Each year, Independence Day renews the hope, the stirrings of which I first felt on  February 4, 1948, that Senior’s prediction will some day come true, that someone will emerge to offer a new beginning, new expectations to heal our land. If a foreigner from our colonial past can transcend the limits of his colonial place and time to revere us so much, how is it that loud noises/voices in our midst, still prevent us from hearing Senior’s voice of pure love for our beloved land and its people?

Senior’s ‘Hymn for Ceylon’, set to the inspirational music of ‘Dhanno Buddunge’ by Deva Surya Sena, we all know so well.


Lo! we this island’s watchmen

 would give and take no rest…

Till our dear land be blessed…

Give peace within her borders

‘Twixt man and man good will

The love all unsuspicious

The love that works no ill;

In loyal, lowly service

Let each from other learn,

The guardian and the guarded,

Till Christ Himself return…


He writes with warmth and admiration to capture the splendour of our heritage -  Polonnaruwa, Dambulla, Nalanda, Mihintale, the Abhayagiriya Dagoba (‘the thrust of its dome through the azure’), Sigiriya (‘precipitous bee-blanketed Rock’), the stone sedent Buddha in Anuradhapura (‘…there it sat …fair and unconventional of face, closed eye, lost since centuries to life and longing in Nirvana’); and much else.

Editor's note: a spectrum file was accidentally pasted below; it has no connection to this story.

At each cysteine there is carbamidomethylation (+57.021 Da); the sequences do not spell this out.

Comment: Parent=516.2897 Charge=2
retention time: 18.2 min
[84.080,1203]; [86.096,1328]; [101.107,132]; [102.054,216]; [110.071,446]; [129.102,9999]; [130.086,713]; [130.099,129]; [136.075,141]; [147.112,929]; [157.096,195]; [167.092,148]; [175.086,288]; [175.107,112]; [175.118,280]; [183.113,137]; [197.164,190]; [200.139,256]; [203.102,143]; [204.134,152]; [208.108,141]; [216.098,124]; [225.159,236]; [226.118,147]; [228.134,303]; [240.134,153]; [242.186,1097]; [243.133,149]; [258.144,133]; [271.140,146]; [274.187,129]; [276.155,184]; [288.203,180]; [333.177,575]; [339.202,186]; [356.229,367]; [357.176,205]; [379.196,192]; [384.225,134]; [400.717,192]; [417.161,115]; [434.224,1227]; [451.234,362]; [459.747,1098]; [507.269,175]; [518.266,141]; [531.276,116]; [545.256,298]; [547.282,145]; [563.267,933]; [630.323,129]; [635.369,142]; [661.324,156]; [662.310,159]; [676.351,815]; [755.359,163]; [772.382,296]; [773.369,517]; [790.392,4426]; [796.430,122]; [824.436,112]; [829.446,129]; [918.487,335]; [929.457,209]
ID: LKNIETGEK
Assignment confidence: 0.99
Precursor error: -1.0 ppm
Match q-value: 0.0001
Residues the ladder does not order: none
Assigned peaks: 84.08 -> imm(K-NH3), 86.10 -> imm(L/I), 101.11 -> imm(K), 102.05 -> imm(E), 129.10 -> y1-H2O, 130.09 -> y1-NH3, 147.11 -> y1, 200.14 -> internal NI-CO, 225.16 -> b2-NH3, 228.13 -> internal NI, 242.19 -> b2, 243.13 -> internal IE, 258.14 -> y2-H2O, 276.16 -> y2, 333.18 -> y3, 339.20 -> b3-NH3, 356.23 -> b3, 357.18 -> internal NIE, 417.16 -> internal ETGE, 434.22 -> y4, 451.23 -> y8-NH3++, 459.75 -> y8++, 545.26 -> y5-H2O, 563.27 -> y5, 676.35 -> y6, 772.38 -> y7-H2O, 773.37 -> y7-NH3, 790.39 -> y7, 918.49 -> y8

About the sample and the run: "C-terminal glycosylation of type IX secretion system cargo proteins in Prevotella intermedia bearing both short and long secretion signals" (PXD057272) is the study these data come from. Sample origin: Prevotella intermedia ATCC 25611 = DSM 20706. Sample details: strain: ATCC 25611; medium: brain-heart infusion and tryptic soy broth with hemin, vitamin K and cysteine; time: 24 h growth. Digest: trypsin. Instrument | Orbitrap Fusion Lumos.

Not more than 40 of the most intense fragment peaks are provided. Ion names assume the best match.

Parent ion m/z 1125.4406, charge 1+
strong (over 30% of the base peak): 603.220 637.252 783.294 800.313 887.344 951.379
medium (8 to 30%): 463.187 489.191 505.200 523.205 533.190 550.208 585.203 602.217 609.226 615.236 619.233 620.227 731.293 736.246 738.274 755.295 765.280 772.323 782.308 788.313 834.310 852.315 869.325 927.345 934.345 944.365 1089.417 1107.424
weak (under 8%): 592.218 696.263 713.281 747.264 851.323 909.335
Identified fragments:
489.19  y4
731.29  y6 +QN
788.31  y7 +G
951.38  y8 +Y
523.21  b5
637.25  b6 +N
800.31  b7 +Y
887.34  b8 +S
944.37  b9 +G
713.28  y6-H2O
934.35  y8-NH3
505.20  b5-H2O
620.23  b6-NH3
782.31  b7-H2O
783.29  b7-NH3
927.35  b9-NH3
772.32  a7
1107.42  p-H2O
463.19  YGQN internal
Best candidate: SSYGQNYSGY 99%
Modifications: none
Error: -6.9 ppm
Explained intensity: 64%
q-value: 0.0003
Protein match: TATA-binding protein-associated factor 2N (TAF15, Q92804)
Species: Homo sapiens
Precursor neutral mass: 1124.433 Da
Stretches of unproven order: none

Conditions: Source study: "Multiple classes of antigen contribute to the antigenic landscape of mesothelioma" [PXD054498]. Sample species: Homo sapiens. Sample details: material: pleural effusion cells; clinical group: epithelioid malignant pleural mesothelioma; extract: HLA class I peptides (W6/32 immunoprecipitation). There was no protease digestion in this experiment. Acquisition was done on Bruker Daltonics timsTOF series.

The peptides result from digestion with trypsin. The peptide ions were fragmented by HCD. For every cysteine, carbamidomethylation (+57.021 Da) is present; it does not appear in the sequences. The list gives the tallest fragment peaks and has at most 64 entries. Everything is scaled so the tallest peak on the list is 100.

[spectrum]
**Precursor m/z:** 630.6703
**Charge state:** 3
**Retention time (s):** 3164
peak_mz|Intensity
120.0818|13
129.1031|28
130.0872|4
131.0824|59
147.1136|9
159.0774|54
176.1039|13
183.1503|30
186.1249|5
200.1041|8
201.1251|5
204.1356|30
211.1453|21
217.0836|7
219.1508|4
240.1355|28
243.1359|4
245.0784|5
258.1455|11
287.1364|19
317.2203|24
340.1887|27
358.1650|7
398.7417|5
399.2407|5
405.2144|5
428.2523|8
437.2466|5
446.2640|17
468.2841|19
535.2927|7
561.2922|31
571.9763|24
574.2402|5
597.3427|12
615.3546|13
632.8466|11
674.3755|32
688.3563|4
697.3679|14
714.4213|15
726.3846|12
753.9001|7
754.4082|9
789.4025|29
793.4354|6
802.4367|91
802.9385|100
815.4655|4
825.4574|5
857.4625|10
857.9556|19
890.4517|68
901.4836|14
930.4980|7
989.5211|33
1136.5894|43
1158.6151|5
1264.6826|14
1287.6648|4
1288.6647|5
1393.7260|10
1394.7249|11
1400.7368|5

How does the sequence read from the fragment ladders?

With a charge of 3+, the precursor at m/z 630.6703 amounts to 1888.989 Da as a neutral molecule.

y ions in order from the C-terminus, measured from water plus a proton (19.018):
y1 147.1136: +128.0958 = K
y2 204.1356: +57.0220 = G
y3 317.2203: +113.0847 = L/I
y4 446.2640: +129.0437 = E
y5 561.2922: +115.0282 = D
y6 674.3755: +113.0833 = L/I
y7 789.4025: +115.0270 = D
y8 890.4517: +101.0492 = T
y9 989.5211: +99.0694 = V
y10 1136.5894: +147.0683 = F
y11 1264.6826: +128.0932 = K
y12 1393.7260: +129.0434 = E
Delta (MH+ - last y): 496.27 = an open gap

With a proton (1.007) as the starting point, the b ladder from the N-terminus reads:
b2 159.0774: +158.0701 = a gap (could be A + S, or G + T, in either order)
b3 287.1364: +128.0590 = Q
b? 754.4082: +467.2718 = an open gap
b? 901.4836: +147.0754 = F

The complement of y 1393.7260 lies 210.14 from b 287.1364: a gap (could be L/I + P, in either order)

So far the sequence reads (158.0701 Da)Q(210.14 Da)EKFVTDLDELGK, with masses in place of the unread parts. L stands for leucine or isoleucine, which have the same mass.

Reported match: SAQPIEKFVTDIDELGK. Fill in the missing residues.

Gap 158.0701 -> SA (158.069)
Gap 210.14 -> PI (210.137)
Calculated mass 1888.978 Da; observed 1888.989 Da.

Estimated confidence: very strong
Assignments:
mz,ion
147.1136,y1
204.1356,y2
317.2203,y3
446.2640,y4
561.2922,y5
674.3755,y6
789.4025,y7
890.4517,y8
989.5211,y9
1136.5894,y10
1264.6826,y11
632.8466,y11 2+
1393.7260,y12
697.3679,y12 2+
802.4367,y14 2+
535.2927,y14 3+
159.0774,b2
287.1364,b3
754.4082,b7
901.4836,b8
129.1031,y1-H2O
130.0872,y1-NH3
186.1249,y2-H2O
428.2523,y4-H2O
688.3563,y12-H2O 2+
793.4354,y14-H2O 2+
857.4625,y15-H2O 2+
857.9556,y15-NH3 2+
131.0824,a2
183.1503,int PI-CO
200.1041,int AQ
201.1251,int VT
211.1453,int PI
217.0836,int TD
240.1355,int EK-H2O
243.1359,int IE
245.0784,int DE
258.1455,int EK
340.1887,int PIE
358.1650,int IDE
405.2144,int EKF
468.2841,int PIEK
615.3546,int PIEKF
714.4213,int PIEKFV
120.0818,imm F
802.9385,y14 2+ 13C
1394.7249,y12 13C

Of Sri Pada, he writes, arduous  though the climb was for him, ‘the Peak is once more weaving spells and a spirit in one’s feet is drawing one back…I was able to rejoin the eddying crowd on the little platform of the peak, down-rushing on all sides and to walk round the parapet wall reading the relief-map of Ceylon at unutterable distance below…I also rang the Buddhist bell at the western side of the wall four times for my four ascents: while a woman of the pilgrims rang it thirty-one times!’ “Apey Buddha” cried the leader of the pilgrim train…following that strong man came an old, old man gasping and fighting for breath…came women of lowland villages…with babes in their arms.’